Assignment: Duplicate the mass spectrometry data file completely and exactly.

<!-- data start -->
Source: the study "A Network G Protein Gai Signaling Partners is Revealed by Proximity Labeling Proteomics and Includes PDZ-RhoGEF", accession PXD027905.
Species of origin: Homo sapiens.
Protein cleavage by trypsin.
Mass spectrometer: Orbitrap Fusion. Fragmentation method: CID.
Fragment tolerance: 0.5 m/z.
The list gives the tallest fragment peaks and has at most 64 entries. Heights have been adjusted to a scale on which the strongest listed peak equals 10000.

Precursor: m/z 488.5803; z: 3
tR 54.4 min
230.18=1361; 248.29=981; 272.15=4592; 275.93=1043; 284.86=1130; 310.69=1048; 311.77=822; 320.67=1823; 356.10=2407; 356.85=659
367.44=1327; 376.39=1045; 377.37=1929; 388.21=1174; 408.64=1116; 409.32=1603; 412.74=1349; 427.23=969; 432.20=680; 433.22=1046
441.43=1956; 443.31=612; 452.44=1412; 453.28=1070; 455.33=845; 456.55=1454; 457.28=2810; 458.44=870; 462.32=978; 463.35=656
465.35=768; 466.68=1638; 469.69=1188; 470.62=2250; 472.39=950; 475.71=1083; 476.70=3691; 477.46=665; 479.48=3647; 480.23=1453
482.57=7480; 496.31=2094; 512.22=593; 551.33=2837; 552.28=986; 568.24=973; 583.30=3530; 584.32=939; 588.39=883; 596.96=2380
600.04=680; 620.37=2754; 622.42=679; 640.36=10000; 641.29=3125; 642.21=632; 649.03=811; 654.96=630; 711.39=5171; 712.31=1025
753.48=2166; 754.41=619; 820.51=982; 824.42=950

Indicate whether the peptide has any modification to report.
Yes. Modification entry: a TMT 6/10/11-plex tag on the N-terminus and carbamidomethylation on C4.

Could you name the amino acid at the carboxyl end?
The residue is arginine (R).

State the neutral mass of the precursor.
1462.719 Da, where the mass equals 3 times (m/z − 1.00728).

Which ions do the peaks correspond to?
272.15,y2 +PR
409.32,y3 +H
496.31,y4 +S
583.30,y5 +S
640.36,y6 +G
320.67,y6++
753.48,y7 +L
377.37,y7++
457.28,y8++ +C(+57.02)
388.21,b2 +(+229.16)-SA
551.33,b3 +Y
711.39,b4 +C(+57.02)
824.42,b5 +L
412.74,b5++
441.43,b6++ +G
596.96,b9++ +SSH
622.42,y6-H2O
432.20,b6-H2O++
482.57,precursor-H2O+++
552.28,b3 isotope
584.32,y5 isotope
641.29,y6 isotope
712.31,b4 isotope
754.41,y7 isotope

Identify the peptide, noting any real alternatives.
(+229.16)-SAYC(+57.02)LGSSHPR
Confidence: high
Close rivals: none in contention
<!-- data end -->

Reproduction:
Source: the study "A Network G Protein Gai Signaling Partners is Revealed by Proximity Labeling Proteomics and Includes PDZ-RhoGEF", accession PXD027905.
Species of origin: Homo sapiens.
Protein cleavage by trypsin.
Mass spectrometer: Orbitrap Fusion. Fragmentation method: CID.
Fragment tolerance: 0.5 m/z.
The list gives the tallest fragment peaks and has at most 64 entries. Heights have been adjusted to a scale on which the strongest listed peak equals 10000.

Precursor: m/z 488.5803; z: 3
tR 54.4 min
230.18=1361; 248.29=981; 272.15=4592; 275.93=1043; 284.86=1130; 310.69=1048; 311.77=822; 320.67=1823; 356.10=2407; 356.85=659
367.44=1327; 376.39=1045; 377.37=1929; 388.21=1174; 408.64=1116; 409.32=1603; 412.74=1349; 427.23=969; 432.20=680; 433.22=1046
441.43=1956; 443.31=612; 452.44=1412; 453.28=1070; 455.33=845; 456.55=1454; 457.28=2810; 458.44=870; 462.32=978; 463.35=656
465.35=768; 466.68=1638; 469.69=1188; 470.62=2250; 472.39=950; 475.71=1083; 476.70=3691; 477.46=665; 479.48=3647; 480.23=1453
482.57=7480; 496.31=2094; 512.22=593; 551.33=2837; 552.28=986; 568.24=973; 583.30=3530; 584.32=939; 588.39=883; 596.96=2380
600.04=680; 620.37=2754; 622.42=679; 640.36=10000; 641.29=3125; 642.21=632; 649.03=811; 654.96=630; 711.39=5171; 712.31=1025
753.48=2166; 754.41=619; 820.51=982; 824.42=950

Indicate whether the peptide has any modification to report.
Yes. Modification entry: a TMT 6/10/11-plex tag on the N-terminus and carbamidomethylation on C4.

Could you name the amino acid at the carboxyl end?
The residue is arginine (R).

State the neutral mass of the precursor.
1462.719 Da, where the mass equals 3 times (m/z − 1.00728).

Which ions do the peaks correspond to?
272.15,y2 +PR
409.32,y3 +H
496.31,y4 +S
583.30,y5 +S
640.36,y6 +G
320.67,y6++
753.48,y7 +L
377.37,y7++
457.28,y8++ +C(+57.02)
388.21,b2 +(+229.16)-SA
551.33,b3 +Y
711.39,b4 +C(+57.02)
824.42,b5 +L
412.74,b5++
441.43,b6++ +G
596.96,b9++ +SSH
622.42,y6-H2O
432.20,b6-H2O++
482.57,precursor-H2O+++
552.28,b3 isotope
584.32,y5 isotope
641.29,y6 isotope
712.31,b4 isotope
754.41,y7 isotope

Identify the peptide, noting any real alternatives.
(+229.16)-SAYC(+57.02)LGSSHPR
Confidence: high
Close rivals: none in contention